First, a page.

We interpret these electrically evoked responses as reflecting underlying net synaptic currents created by afferent input arriving over a connection between IFG and orofacial motor cortex. We further interpret the earliest component, P1, as the sign of first afferent invasion of motor cortex. The precentral sulcus is a deep fissure, and the length of axons connecting the IFG to the precentral gyrus are estimated to be ≥6–8 cm in length based on measurements from the MRIs of these subjects. From consideration of these transmission distances and of the onset (2.6–6.0 ms) and peak (2.8–12.2 ms) latencies of P1 we estimate that the conduction velocity of axons in this presumed corticocortical pathway would be around 10–30 m/s.
Response fields on motor cortex to stimulation of IFG
The responses evoked on the ventral precentral gyrus by focal electrical stimulation of IFG were largely confined to small portions of the confirmed orofacial motor cortex. We refer to these regions within which EPs aggregate as response fields. For the series as a whole we found response fields on precentral gyrus resulting from stimulation of each of the 3 major subdivisions of the IFG.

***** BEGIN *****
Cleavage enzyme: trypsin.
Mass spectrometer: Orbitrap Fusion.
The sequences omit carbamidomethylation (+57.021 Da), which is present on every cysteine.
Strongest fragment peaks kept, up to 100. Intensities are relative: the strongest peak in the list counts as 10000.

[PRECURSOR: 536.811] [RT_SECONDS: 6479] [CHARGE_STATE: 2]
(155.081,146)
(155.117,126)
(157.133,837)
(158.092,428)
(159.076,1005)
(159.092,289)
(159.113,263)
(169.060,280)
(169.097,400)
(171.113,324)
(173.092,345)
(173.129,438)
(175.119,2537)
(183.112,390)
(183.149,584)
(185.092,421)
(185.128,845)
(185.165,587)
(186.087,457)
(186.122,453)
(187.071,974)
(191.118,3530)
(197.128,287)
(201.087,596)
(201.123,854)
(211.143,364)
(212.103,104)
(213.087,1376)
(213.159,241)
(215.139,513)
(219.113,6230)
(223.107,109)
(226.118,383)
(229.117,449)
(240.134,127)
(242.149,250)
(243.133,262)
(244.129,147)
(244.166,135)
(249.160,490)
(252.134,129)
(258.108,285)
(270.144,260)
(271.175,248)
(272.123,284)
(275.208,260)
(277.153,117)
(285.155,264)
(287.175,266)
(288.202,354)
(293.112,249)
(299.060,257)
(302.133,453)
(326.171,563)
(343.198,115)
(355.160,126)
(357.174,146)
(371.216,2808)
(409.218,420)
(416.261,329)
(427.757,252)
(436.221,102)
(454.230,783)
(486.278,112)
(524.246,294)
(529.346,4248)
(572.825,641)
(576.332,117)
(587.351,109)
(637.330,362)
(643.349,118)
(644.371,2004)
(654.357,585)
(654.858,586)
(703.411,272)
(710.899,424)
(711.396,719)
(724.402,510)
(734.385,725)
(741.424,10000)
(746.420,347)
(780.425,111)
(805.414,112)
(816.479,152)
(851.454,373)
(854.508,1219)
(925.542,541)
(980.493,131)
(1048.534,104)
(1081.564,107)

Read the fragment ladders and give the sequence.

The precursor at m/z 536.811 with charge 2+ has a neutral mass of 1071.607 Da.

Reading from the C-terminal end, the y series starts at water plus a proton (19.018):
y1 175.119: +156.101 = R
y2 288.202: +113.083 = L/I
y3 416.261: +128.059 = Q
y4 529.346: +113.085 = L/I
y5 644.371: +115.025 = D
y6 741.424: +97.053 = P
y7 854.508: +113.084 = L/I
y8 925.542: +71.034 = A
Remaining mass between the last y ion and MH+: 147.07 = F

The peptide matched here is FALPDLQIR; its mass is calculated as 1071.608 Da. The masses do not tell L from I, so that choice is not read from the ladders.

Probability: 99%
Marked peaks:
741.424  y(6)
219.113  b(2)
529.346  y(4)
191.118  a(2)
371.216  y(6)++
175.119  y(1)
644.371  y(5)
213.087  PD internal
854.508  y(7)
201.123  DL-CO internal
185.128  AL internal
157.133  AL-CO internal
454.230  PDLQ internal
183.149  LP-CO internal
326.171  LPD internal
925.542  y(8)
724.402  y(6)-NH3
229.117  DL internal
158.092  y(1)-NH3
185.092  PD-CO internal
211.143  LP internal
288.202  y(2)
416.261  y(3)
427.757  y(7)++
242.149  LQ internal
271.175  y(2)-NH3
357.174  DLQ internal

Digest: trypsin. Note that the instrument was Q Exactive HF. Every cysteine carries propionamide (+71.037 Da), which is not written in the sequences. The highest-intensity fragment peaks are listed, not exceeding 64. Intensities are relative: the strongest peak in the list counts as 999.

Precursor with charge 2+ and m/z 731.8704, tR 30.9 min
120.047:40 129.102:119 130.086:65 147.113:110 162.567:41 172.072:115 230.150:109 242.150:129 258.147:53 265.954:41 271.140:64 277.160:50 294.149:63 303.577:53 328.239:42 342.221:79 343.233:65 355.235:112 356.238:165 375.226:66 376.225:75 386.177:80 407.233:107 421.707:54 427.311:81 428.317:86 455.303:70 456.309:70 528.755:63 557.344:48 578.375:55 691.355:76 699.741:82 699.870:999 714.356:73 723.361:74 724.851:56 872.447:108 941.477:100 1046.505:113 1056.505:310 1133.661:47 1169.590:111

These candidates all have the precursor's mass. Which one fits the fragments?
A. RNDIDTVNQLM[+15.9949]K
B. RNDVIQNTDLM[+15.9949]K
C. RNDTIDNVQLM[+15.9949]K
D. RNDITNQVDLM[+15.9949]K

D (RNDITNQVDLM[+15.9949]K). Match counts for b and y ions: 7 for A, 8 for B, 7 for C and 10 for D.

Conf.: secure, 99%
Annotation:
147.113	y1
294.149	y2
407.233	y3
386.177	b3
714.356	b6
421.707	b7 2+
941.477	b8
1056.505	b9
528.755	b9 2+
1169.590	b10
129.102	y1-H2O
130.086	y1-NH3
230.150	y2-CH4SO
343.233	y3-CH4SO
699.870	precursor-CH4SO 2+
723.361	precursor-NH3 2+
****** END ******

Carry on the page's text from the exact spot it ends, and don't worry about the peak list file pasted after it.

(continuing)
Figure 4 illustrates one such response field that was confined largely to an area on the ventral aspect of the precentral gyrus around the lateral fissure where direct 50-Hz stimulation resulted in speech arrest. The bipolar electrical stimulus was applied to a site on the rostral portion of what we interpret to be the anterior limb of pars triangularis, with one contact of the bipolar pair resting slightly rostral to the tip of the ascending limb of the lateral fissure. Whereas the location of this response field was clearly correlated with the location of a speech arrest site, no clear EPs were seen in the area dorsal to it on the precentral gyrus where 50-Hz stimulation led to jaw movement and speech arrest. Of course, if we had the time to more systematically explore the IFG with a stimulating electrode we may have found other sites that activated these other orofacial regions of precentral gyrus.